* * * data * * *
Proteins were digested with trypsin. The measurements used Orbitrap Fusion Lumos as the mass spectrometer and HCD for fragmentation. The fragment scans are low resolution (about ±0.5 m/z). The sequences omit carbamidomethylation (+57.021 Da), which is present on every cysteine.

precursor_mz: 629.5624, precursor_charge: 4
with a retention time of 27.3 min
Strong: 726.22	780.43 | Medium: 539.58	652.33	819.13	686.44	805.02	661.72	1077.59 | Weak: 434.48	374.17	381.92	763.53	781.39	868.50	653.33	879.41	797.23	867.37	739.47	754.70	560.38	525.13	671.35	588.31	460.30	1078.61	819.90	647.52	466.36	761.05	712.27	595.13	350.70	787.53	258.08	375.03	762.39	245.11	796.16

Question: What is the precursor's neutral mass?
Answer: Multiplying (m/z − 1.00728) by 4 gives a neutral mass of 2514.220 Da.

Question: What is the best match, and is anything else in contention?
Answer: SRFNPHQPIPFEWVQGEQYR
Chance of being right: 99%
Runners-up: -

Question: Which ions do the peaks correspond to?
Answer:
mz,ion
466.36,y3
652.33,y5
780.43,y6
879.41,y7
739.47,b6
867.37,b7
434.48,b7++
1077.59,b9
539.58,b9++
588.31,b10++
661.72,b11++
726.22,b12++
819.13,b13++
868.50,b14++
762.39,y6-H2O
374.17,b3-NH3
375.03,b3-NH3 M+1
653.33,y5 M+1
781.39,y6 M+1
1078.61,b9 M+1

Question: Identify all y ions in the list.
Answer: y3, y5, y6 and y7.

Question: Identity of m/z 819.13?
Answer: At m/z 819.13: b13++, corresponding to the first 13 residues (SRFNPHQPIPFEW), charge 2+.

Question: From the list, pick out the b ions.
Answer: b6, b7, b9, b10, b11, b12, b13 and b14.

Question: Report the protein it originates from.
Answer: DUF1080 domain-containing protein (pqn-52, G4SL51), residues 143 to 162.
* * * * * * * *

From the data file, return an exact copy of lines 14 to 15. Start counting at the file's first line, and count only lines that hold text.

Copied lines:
466.36,y3
652.33,y5